# 3.6 Zeros of polynomial functions  (Page 3/14)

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Given a polynomial function $\text{\hspace{0.17em}}f\left(x\right),$ use the Rational Zero Theorem to find rational zeros.

1. Determine all factors of the constant term and all factors of the leading coefficient.
2. Determine all possible values of $\text{\hspace{0.17em}}\frac{p}{q},\text{\hspace{0.17em}}$ where $\text{\hspace{0.17em}}p\text{\hspace{0.17em}}$ is a factor of the constant term and $\text{\hspace{0.17em}}q\text{\hspace{0.17em}}$ is a factor of the leading coefficient. Be sure to include both positive and negative candidates.
3. Determine which possible zeros are actual zeros by evaluating each case of $\text{\hspace{0.17em}}f\left(\frac{p}{q}\right).\text{\hspace{0.17em}}$

## Listing all possible rational zeros

List all possible rational zeros of $\text{\hspace{0.17em}}f\left(x\right)=2{x}^{4}-5{x}^{3}+{x}^{2}-4.$

The only possible rational zeros of $\text{\hspace{0.17em}}f\left(x\right)\text{\hspace{0.17em}}$ are the quotients of the factors of the last term, –4, and the factors of the leading coefficient, 2.

The constant term is –4; the factors of –4 are $\text{\hspace{0.17em}}p=±1,±2,±4.$

The leading coefficient is 2; the factors of 2 are $\text{\hspace{0.17em}}q=±1,±2.$

If any of the four real zeros are rational zeros, then they will be of one of the following factors of –4 divided by one of the factors of 2.

Note that $\text{\hspace{0.17em}}\frac{2}{2}=1\text{\hspace{0.17em}}$ and $\text{\hspace{0.17em}}\frac{4}{2}=2,\text{\hspace{0.17em}}$ which have already been listed. So we can shorten our list.

## Using the rational zero theorem to find rational zeros

Use the Rational Zero Theorem to find the rational zeros of $\text{\hspace{0.17em}}f\left(x\right)=2{x}^{3}+{x}^{2}-4x+1.\text{\hspace{0.17em}}$

The Rational Zero Theorem tells us that if $\text{\hspace{0.17em}}\frac{p}{q}\text{\hspace{0.17em}}$ is a zero of $\text{\hspace{0.17em}}f\left(x\right),\text{\hspace{0.17em}}$ then $\text{\hspace{0.17em}}p\text{\hspace{0.17em}}$ is a factor of 1 and $\text{\hspace{0.17em}}q\text{\hspace{0.17em}}$ is a factor of 2.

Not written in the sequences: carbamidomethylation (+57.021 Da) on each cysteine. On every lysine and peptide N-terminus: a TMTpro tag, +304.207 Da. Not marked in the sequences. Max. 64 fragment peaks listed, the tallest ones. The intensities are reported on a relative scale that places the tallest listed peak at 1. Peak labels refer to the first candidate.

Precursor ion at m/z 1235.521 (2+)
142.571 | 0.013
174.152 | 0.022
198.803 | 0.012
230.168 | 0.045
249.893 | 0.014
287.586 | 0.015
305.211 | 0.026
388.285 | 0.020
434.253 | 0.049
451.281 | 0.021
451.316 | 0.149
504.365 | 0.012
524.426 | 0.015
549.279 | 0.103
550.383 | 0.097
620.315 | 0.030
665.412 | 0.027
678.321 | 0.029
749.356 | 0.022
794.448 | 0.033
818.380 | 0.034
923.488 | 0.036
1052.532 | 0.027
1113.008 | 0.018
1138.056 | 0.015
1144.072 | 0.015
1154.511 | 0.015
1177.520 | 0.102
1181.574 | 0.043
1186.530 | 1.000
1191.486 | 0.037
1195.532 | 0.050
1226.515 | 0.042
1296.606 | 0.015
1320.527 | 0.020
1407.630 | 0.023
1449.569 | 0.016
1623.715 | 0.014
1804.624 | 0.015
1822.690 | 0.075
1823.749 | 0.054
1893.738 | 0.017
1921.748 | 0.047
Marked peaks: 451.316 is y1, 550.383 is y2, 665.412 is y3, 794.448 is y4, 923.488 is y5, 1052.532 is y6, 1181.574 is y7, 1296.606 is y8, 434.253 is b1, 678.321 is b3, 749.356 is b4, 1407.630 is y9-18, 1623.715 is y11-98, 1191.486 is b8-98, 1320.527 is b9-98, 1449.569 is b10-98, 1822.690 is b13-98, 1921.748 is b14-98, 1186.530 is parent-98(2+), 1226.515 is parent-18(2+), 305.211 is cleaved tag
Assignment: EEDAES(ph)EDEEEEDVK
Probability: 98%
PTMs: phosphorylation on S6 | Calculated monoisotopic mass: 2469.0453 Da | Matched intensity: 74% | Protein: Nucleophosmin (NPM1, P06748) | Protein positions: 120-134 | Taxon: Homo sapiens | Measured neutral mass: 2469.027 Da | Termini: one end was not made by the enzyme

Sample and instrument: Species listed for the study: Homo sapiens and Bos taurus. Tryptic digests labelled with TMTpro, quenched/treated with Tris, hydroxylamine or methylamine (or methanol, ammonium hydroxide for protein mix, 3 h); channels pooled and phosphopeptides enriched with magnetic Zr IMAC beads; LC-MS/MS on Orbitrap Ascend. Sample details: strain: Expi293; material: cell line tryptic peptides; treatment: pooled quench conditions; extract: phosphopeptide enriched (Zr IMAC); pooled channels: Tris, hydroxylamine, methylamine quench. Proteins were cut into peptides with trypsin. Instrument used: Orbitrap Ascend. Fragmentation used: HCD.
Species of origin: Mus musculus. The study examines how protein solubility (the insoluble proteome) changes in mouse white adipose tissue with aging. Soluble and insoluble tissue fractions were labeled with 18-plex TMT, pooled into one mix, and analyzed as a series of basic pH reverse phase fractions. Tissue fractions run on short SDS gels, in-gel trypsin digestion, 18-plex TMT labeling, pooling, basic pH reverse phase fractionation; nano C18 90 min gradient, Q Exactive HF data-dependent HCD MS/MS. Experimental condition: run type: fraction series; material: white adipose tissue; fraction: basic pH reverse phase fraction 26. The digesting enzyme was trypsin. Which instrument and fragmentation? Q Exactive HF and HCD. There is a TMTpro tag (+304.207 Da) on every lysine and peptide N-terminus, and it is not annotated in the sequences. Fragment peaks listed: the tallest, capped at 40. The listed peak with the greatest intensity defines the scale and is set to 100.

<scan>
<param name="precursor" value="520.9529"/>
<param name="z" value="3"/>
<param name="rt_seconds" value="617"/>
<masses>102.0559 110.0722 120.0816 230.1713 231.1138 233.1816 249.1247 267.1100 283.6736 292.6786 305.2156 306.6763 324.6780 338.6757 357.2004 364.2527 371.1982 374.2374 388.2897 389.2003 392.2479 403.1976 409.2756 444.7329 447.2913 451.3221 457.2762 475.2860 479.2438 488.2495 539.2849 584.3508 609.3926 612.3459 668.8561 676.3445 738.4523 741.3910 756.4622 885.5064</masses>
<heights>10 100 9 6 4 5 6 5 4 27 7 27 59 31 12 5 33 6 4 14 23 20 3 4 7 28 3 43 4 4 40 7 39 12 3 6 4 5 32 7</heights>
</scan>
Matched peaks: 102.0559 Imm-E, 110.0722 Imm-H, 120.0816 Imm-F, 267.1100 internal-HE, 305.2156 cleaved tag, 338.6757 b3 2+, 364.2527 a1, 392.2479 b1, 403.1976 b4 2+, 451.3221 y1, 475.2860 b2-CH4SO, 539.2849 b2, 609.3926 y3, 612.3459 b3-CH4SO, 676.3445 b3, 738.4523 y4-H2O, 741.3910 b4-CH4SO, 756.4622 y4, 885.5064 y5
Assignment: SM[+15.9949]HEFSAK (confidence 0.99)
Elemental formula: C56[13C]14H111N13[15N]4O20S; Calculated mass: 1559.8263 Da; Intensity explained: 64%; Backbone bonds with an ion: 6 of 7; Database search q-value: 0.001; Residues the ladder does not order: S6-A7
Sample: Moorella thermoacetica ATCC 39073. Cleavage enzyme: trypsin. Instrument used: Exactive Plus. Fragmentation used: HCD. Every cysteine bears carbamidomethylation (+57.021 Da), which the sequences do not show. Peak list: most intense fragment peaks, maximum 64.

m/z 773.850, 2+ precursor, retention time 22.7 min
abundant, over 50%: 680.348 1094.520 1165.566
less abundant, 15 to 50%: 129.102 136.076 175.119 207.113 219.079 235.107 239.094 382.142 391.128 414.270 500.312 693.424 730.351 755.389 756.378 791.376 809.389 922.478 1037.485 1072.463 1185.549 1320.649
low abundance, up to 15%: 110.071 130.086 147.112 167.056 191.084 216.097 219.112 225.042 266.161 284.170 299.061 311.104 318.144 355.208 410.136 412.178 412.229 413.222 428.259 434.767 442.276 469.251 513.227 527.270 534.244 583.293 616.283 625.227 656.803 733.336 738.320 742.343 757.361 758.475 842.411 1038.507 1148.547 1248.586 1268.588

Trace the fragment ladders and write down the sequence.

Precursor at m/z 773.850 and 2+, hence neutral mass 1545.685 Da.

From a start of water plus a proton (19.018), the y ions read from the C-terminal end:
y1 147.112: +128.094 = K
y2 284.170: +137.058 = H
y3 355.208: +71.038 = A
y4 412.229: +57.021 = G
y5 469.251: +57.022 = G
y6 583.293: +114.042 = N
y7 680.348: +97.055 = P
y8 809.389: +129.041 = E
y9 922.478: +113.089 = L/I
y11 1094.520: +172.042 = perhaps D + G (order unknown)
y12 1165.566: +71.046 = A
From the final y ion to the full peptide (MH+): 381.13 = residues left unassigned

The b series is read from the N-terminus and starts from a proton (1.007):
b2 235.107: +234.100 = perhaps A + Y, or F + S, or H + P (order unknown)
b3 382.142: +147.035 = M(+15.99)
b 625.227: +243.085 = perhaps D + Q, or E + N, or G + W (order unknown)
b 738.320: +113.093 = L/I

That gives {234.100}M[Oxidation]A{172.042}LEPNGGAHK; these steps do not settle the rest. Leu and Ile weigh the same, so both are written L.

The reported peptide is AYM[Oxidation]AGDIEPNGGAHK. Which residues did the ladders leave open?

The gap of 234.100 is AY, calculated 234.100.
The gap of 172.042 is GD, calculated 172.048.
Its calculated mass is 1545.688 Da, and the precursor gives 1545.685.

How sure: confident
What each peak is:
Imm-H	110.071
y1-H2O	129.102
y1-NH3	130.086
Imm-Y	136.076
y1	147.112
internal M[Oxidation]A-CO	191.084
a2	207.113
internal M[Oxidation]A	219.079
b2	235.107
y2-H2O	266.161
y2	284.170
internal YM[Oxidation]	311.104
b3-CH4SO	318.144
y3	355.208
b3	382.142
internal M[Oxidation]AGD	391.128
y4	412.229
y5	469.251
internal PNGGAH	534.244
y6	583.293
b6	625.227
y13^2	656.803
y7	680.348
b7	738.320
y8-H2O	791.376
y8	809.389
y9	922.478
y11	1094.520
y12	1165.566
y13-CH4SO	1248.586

The factors of 1 are $±1\text{\hspace{0.17em}}$ and the factors of 2 are $±1\text{\hspace{0.17em}}$ and $±2.\text{\hspace{0.17em}}$ The possible values for $\text{\hspace{0.17em}}\frac{p}{q}\text{\hspace{0.17em}}$ are $±1\text{\hspace{0.17em}}$ and $\text{\hspace{0.17em}}±\frac{1}{2}.\text{\hspace{0.17em}}$ These are the possible rational zeros for the function. We can determine which of the possible zeros are actual zeros by substituting these values for $\text{\hspace{0.17em}}x\text{\hspace{0.17em}}$ in $\text{\hspace{0.17em}}f\left(x\right).\text{\hspace{0.17em}}$

Of those, are not zeros of $\text{\hspace{0.17em}}f\left(x\right).\text{\hspace{0.17em}}$ 1 is the only rational zero of $\text{\hspace{0.17em}}f\left(x\right).\text{\hspace{0.17em}}$

Use the Rational Zero Theorem to find the rational zeros of $\text{\hspace{0.17em}}f\left(x\right)={x}^{3}-5{x}^{2}+2x+1.\text{\hspace{0.17em}}$

There are no rational zeros.

## Finding the zeros of polynomial functions

The Rational Zero Theorem helps us to narrow down the list of possible rational zeros for a polynomial function. Once we have done this, we can use synthetic division    repeatedly to determine all of the zeros    of a polynomial function.

Given a polynomial function $\text{\hspace{0.17em}}f,$ use synthetic division to find its zeros.